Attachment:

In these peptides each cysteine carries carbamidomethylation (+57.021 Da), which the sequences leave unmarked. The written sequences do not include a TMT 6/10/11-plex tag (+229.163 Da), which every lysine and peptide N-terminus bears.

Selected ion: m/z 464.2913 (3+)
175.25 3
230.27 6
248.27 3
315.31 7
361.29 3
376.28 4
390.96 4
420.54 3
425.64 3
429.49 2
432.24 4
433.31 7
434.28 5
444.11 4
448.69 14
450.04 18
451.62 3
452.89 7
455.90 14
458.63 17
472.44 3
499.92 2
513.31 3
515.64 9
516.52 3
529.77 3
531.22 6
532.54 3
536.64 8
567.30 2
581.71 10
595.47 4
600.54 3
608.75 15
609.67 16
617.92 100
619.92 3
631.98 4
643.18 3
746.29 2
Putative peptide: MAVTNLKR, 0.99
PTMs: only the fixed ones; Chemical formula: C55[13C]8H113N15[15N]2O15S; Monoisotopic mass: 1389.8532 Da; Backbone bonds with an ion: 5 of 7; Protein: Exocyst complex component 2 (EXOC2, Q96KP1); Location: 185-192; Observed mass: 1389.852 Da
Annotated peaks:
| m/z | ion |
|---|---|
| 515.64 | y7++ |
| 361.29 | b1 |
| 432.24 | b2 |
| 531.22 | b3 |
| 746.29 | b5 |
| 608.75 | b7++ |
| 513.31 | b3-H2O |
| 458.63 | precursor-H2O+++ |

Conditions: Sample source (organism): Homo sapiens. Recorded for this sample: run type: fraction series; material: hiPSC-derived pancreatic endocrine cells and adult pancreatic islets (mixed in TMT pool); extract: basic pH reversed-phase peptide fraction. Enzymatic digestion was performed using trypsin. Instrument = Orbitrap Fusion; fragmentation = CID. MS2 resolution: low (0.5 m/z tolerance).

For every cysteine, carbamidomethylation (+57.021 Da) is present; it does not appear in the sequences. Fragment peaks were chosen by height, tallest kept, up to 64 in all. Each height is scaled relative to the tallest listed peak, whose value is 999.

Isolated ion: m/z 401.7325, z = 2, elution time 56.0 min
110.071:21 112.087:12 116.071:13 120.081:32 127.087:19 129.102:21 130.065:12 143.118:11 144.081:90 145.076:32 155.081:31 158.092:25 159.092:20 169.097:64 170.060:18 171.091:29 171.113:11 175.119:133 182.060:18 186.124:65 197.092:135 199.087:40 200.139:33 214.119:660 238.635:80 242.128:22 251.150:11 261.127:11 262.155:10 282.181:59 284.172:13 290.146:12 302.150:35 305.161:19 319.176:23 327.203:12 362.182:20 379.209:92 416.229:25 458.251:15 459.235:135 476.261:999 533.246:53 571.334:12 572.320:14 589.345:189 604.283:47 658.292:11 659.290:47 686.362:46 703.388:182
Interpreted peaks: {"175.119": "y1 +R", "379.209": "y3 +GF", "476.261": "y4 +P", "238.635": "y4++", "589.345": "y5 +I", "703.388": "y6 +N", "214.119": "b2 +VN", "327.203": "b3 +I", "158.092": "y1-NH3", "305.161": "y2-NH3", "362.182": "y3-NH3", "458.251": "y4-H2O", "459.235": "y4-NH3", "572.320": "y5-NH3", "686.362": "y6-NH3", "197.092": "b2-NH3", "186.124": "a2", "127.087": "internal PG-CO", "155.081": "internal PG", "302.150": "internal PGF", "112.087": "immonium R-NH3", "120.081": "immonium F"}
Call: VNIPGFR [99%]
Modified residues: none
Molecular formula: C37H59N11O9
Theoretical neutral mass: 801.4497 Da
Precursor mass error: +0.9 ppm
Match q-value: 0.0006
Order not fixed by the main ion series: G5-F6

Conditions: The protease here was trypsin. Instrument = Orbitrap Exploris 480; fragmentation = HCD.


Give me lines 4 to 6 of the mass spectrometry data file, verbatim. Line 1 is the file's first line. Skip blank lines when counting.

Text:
230.27 6
248.27 3
315.31 7